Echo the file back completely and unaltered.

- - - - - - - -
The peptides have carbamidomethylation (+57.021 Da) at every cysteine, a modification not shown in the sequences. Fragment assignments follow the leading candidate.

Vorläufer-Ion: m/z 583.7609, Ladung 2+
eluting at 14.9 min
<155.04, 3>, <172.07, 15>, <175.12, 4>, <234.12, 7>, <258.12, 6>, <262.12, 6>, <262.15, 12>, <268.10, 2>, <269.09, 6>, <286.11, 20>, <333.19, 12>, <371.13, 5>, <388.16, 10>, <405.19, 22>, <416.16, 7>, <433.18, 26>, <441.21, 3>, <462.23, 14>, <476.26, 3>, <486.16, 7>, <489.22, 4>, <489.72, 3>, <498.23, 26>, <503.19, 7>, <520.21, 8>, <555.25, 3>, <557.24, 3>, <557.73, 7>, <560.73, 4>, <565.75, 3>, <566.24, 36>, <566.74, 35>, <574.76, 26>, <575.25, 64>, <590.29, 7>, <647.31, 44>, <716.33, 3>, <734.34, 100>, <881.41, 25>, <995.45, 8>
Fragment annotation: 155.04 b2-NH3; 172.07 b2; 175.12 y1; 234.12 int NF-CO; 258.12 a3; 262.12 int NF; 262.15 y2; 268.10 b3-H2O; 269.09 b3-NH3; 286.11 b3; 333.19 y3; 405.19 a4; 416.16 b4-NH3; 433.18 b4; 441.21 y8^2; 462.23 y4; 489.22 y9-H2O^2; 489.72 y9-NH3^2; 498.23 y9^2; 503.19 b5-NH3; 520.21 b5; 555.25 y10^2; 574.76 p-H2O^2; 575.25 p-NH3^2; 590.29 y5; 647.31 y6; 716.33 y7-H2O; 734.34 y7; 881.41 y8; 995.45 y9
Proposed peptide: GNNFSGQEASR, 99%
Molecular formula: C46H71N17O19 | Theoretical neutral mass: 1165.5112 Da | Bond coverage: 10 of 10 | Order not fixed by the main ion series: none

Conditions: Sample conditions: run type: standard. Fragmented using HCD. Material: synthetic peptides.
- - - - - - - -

The peptides have carbamidomethylation (+57.021 Da) at every cysteine, a modification not shown in the sequences. Fragment assignments follow the leading candidate.

Vorläufer-Ion: m/z 583.7609, Ladung 2+
eluting at 14.9 min
<155.04, 3>, <172.07, 15>, <175.12, 4>, <234.12, 7>, <258.12, 6>, <262.12, 6>, <262.15, 12>, <268.10, 2>, <269.09, 6>, <286.11, 20>, <333.19, 12>, <371.13, 5>, <388.16, 10>, <405.19, 22>, <416.16, 7>, <433.18, 26>, <441.21, 3>, <462.23, 14>, <476.26, 3>, <486.16, 7>, <489.22, 4>, <489.72, 3>, <498.23, 26>, <503.19, 7>, <520.21, 8>, <555.25, 3>, <557.24, 3>, <557.73, 7>, <560.73, 4>, <565.75, 3>, <566.24, 36>, <566.74, 35>, <574.76, 26>, <575.25, 64>, <590.29, 7>, <647.31, 44>, <716.33, 3>, <734.34, 100>, <881.41, 25>, <995.45, 8>
Fragment annotation: 155.04 b2-NH3; 172.07 b2; 175.12 y1; 234.12 int NF-CO; 258.12 a3; 262.12 int NF; 262.15 y2; 268.10 b3-H2O; 269.09 b3-NH3; 286.11 b3; 333.19 y3; 405.19 a4; 416.16 b4-NH3; 433.18 b4; 441.21 y8^2; 462.23 y4; 489.22 y9-H2O^2; 489.72 y9-NH3^2; 498.23 y9^2; 503.19 b5-NH3; 520.21 b5; 555.25 y10^2; 574.76 p-H2O^2; 575.25 p-NH3^2; 590.29 y5; 647.31 y6; 716.33 y7-H2O; 734.34 y7; 881.41 y8; 995.45 y9
Proposed peptide: GNNFSGQEASR, 99%
Molecular formula: C46H71N17O19 | Theoretical neutral mass: 1165.5112 Da | Bond coverage: 10 of 10 | Order not fixed by the main ion series: none

Conditions: Sample conditions: run type: standard. Fragmented using HCD. Material: synthetic peptides.